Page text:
(Photo/Getty Images )

My extended family is not just on holidays – it’s every day

Last week, a family member was admitted to the ICU and took a turn for the worse. We were given the devastating news that there was nothing they could do. When I heard the news, I immediately knew I had to go to the hospital. By the time I got there, there were around 30 people in the waiting room, waiting, crying, and praying.

A woman who was not a family member, (and not Hispanic) asked why there were so many people there. We replied, “We are family.” She replied in astonishment, “But there are so many!”

I replied, “And this isn’t everyone!” I walked away, a bit amused as well as annoyed.

Later, our family discussed this incident and laughed at her astonishment. For us, it was normal. A family member is sick and dying, you go to be with them. A family member needs to be consoled, you console them. Family needs help, you help them.

To us, family is not something you must “do” on holidays; it is part of everyday life; a phone call, a text, a message. It’s little things that make a difference, that say, “I care. I’m thinking of you. I love you.”

As Hispanic-Americans, it is normal that we acculturate and grow up with elements of both cultures. It is important however, that we not lose sight of what is truly important, and instill that in our children. It’s probably safe to say that Latinos from all countries have a strong sense of family. We must not lose this.

As generations pass, our children will become more “Americanized.” Yet we must remember to teach them that family is paramount. By family I don’t just mean the traditional unit of family (mom, dad and siblings). I mean tíos, tías, padrinos, cousins, etc.

I grew up visiting aunts and uncles, celebrating birthdays, special occasions and holidays with them. I grew up loving my cousins like siblings. Growing up, family gatherings were a normal part of life. We didn’t wait for a special occasion to get together and visits didn’t have to be fancy… just some cafecito, quesito y verde (coffee, cheese and plantains) and we were set.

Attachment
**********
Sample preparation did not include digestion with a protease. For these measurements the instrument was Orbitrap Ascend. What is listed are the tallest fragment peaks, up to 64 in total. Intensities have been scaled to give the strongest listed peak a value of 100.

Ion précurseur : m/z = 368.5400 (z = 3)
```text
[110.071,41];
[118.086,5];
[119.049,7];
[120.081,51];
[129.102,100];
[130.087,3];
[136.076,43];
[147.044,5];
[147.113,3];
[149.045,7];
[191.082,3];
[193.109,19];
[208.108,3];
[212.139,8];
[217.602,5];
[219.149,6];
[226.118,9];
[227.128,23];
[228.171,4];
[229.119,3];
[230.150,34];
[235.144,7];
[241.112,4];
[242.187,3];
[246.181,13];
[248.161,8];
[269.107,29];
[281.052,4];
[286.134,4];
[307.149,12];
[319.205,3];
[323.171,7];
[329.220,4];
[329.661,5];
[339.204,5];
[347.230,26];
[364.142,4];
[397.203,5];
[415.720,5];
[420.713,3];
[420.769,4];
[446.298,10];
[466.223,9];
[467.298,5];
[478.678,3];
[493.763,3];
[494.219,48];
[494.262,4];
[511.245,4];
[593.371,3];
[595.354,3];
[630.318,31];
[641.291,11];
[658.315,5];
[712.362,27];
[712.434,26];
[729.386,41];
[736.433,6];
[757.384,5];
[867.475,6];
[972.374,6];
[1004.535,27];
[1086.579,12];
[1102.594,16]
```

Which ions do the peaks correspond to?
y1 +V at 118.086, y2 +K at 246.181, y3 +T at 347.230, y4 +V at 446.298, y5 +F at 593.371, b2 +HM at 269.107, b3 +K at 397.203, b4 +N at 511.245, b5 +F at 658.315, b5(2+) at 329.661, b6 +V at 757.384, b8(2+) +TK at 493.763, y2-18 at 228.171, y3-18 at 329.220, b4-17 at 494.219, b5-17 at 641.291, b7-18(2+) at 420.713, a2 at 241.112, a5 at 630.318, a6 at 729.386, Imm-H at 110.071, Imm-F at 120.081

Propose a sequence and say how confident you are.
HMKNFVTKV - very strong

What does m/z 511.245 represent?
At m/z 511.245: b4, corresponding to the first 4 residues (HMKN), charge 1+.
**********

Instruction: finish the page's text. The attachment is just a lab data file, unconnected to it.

This is what I want for Enzo: for him to know that family is the most important thing— they have your back, they will wipe your tears and rejoice with your accomplishments. This is a part of our cultura we must never give up, part of the heritage we must keep alive from generation to generation. When I die, (many, many years from now, God willing) I can only hope that my son is surrounded by many family members who will care for and comfort him.

A cousin recently said, “I’d hate to have one of those ‘only see you at the funeral families.’” He’s right.

Let’s strive to always have those “I’m here for you no matter what” families, and teach our kids that’s the only way to be family.

This post was written in loving memory of Julio Andrade, beloved brother, primo and friend who left us too soon.

NBC Latino contributor Diana Limongi

Diana Limongi-Gabriele works hard juggling a full-time job, motherhood, family, grad school and her blog, LadydeeLG where she writes about issues she is passionate about including teaching her son Spanish, motherhood, parenting, Latino issues, good quality food and women’s issues. Diana is a regular contributor for Mamiverse. She has a MA in Migration Studies, and is pursuing an MPA in Nonprofit Management. Her most important job however, is being mommy to Enzo, a French/Hispanic/American (one day trilingual) 2 year old boy. You can connect with her via Twitter, @dianalimongi or on Facebook.

%d bloggers like this: